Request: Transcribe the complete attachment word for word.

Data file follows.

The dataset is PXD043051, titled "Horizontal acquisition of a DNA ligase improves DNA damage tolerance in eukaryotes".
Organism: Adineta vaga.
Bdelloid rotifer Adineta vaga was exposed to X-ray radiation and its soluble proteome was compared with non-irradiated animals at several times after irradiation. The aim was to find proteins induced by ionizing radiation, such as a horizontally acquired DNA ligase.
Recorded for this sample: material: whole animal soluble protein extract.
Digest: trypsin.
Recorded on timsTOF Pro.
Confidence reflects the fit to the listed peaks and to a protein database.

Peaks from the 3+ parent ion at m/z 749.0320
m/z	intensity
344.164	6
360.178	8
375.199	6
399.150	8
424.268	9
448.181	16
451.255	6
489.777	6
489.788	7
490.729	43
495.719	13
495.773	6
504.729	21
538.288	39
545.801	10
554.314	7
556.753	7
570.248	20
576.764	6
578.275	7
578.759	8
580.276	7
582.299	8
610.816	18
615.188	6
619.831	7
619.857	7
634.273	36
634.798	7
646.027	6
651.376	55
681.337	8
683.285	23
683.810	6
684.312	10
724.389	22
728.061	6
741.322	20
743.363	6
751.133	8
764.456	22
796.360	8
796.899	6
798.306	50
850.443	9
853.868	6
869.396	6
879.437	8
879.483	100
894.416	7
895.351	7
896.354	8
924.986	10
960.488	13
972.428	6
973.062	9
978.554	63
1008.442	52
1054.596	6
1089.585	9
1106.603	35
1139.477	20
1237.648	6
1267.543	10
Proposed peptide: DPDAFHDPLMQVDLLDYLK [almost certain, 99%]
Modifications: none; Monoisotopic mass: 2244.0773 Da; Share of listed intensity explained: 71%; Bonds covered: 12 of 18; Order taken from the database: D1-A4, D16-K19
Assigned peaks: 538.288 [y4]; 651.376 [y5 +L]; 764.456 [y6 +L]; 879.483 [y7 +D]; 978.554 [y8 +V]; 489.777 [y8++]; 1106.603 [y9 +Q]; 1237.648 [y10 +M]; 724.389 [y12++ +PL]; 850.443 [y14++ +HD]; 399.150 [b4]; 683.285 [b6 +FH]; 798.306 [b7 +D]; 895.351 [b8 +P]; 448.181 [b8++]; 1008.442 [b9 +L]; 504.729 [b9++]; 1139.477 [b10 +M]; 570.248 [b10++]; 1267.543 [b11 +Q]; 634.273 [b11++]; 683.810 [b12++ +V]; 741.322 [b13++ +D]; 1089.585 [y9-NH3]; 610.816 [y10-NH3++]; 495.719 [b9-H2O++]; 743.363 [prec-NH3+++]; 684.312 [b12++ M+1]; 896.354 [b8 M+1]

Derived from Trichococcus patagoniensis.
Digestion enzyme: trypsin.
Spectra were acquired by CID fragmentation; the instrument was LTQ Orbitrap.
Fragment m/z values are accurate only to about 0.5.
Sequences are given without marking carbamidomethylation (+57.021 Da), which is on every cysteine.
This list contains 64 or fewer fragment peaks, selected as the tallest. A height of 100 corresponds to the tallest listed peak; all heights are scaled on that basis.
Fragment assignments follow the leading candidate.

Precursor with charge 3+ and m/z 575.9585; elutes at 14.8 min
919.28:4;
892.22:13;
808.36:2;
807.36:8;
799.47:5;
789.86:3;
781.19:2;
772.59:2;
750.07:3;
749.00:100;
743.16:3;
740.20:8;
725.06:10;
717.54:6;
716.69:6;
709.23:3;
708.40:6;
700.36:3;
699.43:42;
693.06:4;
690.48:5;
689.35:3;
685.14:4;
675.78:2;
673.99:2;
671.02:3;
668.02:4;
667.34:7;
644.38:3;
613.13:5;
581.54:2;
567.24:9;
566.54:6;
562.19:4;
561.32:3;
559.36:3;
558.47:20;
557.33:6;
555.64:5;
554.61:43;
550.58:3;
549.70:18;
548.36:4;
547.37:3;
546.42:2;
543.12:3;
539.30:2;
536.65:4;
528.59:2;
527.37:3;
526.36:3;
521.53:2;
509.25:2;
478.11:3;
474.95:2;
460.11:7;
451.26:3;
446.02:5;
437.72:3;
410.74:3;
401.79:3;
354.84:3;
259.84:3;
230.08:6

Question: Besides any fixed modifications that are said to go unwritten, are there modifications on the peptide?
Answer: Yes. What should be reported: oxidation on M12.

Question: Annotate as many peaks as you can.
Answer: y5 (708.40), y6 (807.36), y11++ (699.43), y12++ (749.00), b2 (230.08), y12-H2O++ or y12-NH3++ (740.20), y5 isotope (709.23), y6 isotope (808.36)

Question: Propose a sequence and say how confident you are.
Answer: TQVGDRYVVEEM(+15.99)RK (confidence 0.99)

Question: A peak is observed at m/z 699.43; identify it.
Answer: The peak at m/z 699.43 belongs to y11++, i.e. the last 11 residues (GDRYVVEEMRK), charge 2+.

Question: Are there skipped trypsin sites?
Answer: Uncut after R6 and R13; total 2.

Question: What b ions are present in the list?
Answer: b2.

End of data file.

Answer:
The dataset is PXD043051, titled "Horizontal acquisition of a DNA ligase improves DNA damage tolerance in eukaryotes".
Organism: Adineta vaga.
Bdelloid rotifer Adineta vaga was exposed to X-ray radiation and its soluble proteome was compared with non-irradiated animals at several times after irradiation. The aim was to find proteins induced by ionizing radiation, such as a horizontally acquired DNA ligase.
Recorded for this sample: material: whole animal soluble protein extract.
Digest: trypsin.
Recorded on timsTOF Pro.
Confidence reflects the fit to the listed peaks and to a protein database.

Peaks from the 3+ parent ion at m/z 749.0320
m/z	intensity
344.164	6
360.178	8
375.199	6
399.150	8
424.268	9
448.181	16
451.255	6
489.777	6
489.788	7
490.729	43
495.719	13
495.773	6
504.729	21
538.288	39
545.801	10
554.314	7
556.753	7
570.248	20
576.764	6
578.275	7
578.759	8
580.276	7
582.299	8
610.816	18
615.188	6
619.831	7
619.857	7
634.273	36
634.798	7
646.027	6
651.376	55
681.337	8
683.285	23
683.810	6
684.312	10
724.389	22
728.061	6
741.322	20
743.363	6
751.133	8
764.456	22
796.360	8
796.899	6
798.306	50
850.443	9
853.868	6
869.396	6
879.437	8
879.483	100
894.416	7
895.351	7
896.354	8
924.986	10
960.488	13
972.428	6
973.062	9
978.554	63
1008.442	52
1054.596	6
1089.585	9
1106.603	35
1139.477	20
1237.648	6
1267.543	10
Proposed peptide: DPDAFHDPLMQVDLLDYLK [almost certain, 99%]
Modifications: none; Monoisotopic mass: 2244.0773 Da; Share of listed intensity explained: 71%; Bonds covered: 12 of 18; Order taken from the database: D1-A4, D16-K19
Assigned peaks: 538.288 [y4]; 651.376 [y5 +L]; 764.456 [y6 +L]; 879.483 [y7 +D]; 978.554 [y8 +V]; 489.777 [y8++]; 1106.603 [y9 +Q]; 1237.648 [y10 +M]; 724.389 [y12++ +PL]; 850.443 [y14++ +HD]; 399.150 [b4]; 683.285 [b6 +FH]; 798.306 [b7 +D]; 895.351 [b8 +P]; 448.181 [b8++]; 1008.442 [b9 +L]; 504.729 [b9++]; 1139.477 [b10 +M]; 570.248 [b10++]; 1267.543 [b11 +Q]; 634.273 [b11++]; 683.810 [b12++ +V]; 741.322 [b13++ +D]; 1089.585 [y9-NH3]; 610.816 [y10-NH3++]; 495.719 [b9-H2O++]; 743.363 [prec-NH3+++]; 684.312 [b12++ M+1]; 896.354 [b8 M+1]

Derived from Trichococcus patagoniensis.
Digestion enzyme: trypsin.
Spectra were acquired by CID fragmentation; the instrument was LTQ Orbitrap.
Fragment m/z values are accurate only to about 0.5.
Sequences are given without marking carbamidomethylation (+57.021 Da), which is on every cysteine.
This list contains 64 or fewer fragment peaks, selected as the tallest. A height of 100 corresponds to the tallest listed peak; all heights are scaled on that basis.
Fragment assignments follow the leading candidate.

Precursor with charge 3+ and m/z 575.9585; elutes at 14.8 min
919.28:4;
892.22:13;
808.36:2;
807.36:8;
799.47:5;
789.86:3;
781.19:2;
772.59:2;
750.07:3;
749.00:100;
743.16:3;
740.20:8;
725.06:10;
717.54:6;
716.69:6;
709.23:3;
708.40:6;
700.36:3;
699.43:42;
693.06:4;
690.48:5;
689.35:3;
685.14:4;
675.78:2;
673.99:2;
671.02:3;
668.02:4;
667.34:7;
644.38:3;
613.13:5;
581.54:2;
567.24:9;
566.54:6;
562.19:4;
561.32:3;
559.36:3;
558.47:20;
557.33:6;
555.64:5;
554.61:43;
550.58:3;
549.70:18;
548.36:4;
547.37:3;
546.42:2;
543.12:3;
539.30:2;
536.65:4;
528.59:2;
527.37:3;
526.36:3;
521.53:2;
509.25:2;
478.11:3;
474.95:2;
460.11:7;
451.26:3;
446.02:5;
437.72:3;
410.74:3;
401.79:3;
354.84:3;
259.84:3;
230.08:6

Question: Besides any fixed modifications that are said to go unwritten, are there modifications on the peptide?
Answer: Yes. What should be reported: oxidation on M12.

Question: Annotate as many peaks as you can.
Answer: y5 (708.40), y6 (807.36), y11++ (699.43), y12++ (749.00), b2 (230.08), y12-H2O++ or y12-NH3++ (740.20), y5 isotope (709.23), y6 isotope (808.36)

Question: Propose a sequence and say how confident you are.
Answer: TQVGDRYVVEEM(+15.99)RK (confidence 0.99)

Question: A peak is observed at m/z 699.43; identify it.
Answer: The peak at m/z 699.43 belongs to y11++, i.e. the last 11 residues (GDRYVVEEMRK), charge 2+.

Question: Are there skipped trypsin sites?
Answer: Uncut after R6 and R13; total 2.

Question: What b ions are present in the list?
Answer: b2.